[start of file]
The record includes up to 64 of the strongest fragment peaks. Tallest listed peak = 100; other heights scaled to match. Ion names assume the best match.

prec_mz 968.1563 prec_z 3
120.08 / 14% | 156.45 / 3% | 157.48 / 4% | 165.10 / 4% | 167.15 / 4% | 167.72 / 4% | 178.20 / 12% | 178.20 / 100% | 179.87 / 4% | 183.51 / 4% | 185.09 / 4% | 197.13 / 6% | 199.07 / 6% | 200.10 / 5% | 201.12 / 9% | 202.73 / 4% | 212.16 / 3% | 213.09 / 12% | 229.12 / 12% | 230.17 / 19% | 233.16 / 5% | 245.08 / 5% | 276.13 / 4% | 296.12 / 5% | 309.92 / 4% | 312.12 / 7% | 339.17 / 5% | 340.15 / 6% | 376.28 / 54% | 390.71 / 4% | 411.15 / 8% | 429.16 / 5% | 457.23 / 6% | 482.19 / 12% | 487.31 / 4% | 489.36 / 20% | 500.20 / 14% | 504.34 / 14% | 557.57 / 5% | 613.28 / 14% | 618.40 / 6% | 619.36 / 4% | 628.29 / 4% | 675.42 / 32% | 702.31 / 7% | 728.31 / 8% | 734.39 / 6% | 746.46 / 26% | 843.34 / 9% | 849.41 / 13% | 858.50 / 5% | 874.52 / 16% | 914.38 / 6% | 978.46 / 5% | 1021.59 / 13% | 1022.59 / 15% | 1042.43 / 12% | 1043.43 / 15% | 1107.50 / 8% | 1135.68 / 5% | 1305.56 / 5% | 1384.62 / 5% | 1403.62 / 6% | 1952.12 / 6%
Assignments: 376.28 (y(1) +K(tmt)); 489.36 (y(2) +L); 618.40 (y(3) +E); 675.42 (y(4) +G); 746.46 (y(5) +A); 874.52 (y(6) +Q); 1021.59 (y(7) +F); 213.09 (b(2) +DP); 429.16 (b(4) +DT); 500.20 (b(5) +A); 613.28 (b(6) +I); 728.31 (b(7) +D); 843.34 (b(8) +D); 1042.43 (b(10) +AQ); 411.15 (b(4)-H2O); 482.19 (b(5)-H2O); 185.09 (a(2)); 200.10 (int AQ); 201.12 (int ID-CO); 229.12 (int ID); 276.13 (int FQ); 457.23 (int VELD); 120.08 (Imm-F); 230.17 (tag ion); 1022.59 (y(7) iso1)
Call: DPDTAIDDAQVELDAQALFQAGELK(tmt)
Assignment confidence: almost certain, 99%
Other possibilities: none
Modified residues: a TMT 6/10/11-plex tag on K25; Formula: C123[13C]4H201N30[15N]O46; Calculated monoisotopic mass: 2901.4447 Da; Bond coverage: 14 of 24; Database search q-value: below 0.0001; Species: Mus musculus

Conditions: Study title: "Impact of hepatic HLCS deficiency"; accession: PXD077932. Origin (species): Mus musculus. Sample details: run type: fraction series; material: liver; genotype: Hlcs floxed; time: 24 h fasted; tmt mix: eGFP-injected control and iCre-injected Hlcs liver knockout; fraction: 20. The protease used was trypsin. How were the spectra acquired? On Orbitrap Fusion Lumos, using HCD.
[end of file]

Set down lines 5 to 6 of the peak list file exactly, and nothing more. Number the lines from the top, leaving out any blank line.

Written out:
Call: DPDTAIDDAQVELDAQALFQAGELK(tmt)
Assignment confidence: almost certain, 99%